Responsive Call to Worship
On this Labor Day Weekend,
we celebrate work—
whether that’s a job or school—
paid or not—in an office or at home or in the field—
white collar—blue collar—
we celebrate work
as privilege, as responsibility and as opportunity—
even as we rest from work.
We marvel at what can be accomplished working together,
and, given that, lament what all has not been accomplished.
In our worship, we name God’s work
a manifestation of God’s will—
an expression of God’s being,
and name our claim
to seek the will of God
to do the work of God
to be transparent to who and how God is.
May it be so.
May the claim we name
be our word made flesh day by day.
Witness of the Closed Canon, i.
For thus says the Lord God: I myself will search for my sheep,
and will seek them out. As shepherds seek out their flocks
when they are among their scattered sheep, so I will seek out my sheep.
I will rescue them from all the places to which they have been scattered
on a day of clouds and thick darkness.
I will bring them out from the peoples and gather them
from the countries, and will bring them into their own land;
and I will feed them on the mountains of Israel,
by the watercourses, and in all the inhabited parts of the land.
I will feed them with good pasture,
and the mountain heights of Israel shall be their pasture;
there they shall lie down in good grazing land,
and they shall feed on rich pasture on the mountains of Israel.
I myself will be the shepherd of my sheep,
and I will make them lie down, says the Lord God.
I will seek the lost, and I will bring back the strayed,
and I will bind up the injured, and I will strengthen the weak,
but the fat and the strong I will destroy.
I will feed them with justice.
Today, our God, we pray
with images of Syrian refugees burned into our minds—
juxtaposed with images of our own families—our own children.
So aware of families risking everything for a future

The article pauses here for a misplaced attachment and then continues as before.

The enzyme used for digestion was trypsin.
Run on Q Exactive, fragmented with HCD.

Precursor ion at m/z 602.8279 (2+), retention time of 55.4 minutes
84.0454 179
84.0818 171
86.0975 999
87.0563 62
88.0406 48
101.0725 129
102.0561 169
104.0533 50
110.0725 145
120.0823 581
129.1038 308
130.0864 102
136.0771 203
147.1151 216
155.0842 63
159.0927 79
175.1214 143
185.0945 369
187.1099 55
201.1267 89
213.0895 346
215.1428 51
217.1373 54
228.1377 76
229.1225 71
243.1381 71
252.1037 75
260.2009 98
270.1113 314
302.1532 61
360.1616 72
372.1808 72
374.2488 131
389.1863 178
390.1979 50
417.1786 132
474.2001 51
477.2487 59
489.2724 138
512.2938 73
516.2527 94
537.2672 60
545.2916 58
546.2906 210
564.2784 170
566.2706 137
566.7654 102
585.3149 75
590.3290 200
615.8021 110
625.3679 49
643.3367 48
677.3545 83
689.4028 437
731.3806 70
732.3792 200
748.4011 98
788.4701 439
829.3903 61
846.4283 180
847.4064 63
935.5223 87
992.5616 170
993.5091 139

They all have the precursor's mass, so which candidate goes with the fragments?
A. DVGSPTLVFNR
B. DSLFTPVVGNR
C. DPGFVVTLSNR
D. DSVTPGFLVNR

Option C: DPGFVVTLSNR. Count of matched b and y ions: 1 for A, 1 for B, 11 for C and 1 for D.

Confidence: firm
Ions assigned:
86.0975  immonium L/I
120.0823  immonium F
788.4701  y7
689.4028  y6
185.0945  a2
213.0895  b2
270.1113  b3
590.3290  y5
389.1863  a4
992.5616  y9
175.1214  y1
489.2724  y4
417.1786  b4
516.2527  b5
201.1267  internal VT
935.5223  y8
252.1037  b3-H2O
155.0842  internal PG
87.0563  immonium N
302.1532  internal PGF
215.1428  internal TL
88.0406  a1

better than—safer than—more hopeful than their present.
May we who follow You—
You as the God who always said welcome the alien in your midst,
may we be counted among those asking
what does it cost our humanity,
and what does it cost our faith,
not to be a voice both of outrage and welcome and help?
What does it cost our humanity and our faith
not to expect grace—
not to expect grace to overcome logistics and details—
not to pay the cost for being who we like to think we are?
It is so complicated.
Let that not be an excuse to not work for transformation—
for a future better than—safer than—more hopeful than the present.
We’re better than this.
Our story is better than this.
May we live into the bigness,
and not allow the smallnesses to stifle our truth.
This we pray in the name of the one
who was not into excuses for his faith,
but into an incarnation of it,
Witness of Communion
We’re putting communion in the middle of worship.
Isn’t that a mean trick to play?
Now it doesn’t mean you’re almost done!
To suggest its centrality as sacrament to worship,
and to actually emphasize less the the old, old story
as to suggest this is our story; this is your story.
You come to this table hungry—
hungry for meaningfulness—
for things to be other than they are,
and it is here
that we are sustained in our hunger
by the stories of God
and the witness and encouragement of the faith community.
We’re glad—so glad you’re hungry for the right things.
But we’re not here to feed you till you want no more.
That would be kind of ludicrous, wouldn’t it,
with the morsel of bread and the sip of juice?
No, we’re here to feed your hunger—
to bless it,
and to send you forth
that in your work in the world,
it might be fulfilled.
Witness of the Living Word, ii.
Today we officially begin our year-long sabbatical from the lectionary—
drawing our worship structure less from the church year,
and more from the cultural year—
asking what’s going on in our culture,
and then what do Scripture and faith have to say in and to that context?
And it’s Labor Day weekend—
the traditional end of summer
and beginning of school.
It’s not the end of the summer,
nor is it the beginning of school,
but it nevertheless serves as sign and symbol of both.
And in so many ways, in our culture, now is the real beginning of the year.
Even though it’s in the very middle of the year.
And originally, we were going to consider beginnings today,
but we’re going to do that next week.
Things will still be beginning then as much as they are today,
and labor day deserves some attention of its own
from the perspective of faith—
from the perspective, dare we say it, of God.
The idea of labor day was first suggested to labor unions in New York City
in the spring of 1882 by either Peter J. McGuire, a carpenter,
or Matthew Maguire, a machinist.
And then several months later, Labor Day was first celebrated,
Tuesday, September 5, 1882 in New York City.
At 10 a.m. that Tuesday morning, there were only 80 gathered at City Hall,
but then 200 jewelers in derby hats, dark suits with buttonhole bouquets
and canes resting on their shoulders marched up.
The parade started and just a few blocks up,
400 bricklayers wearing white aprons came in from a side street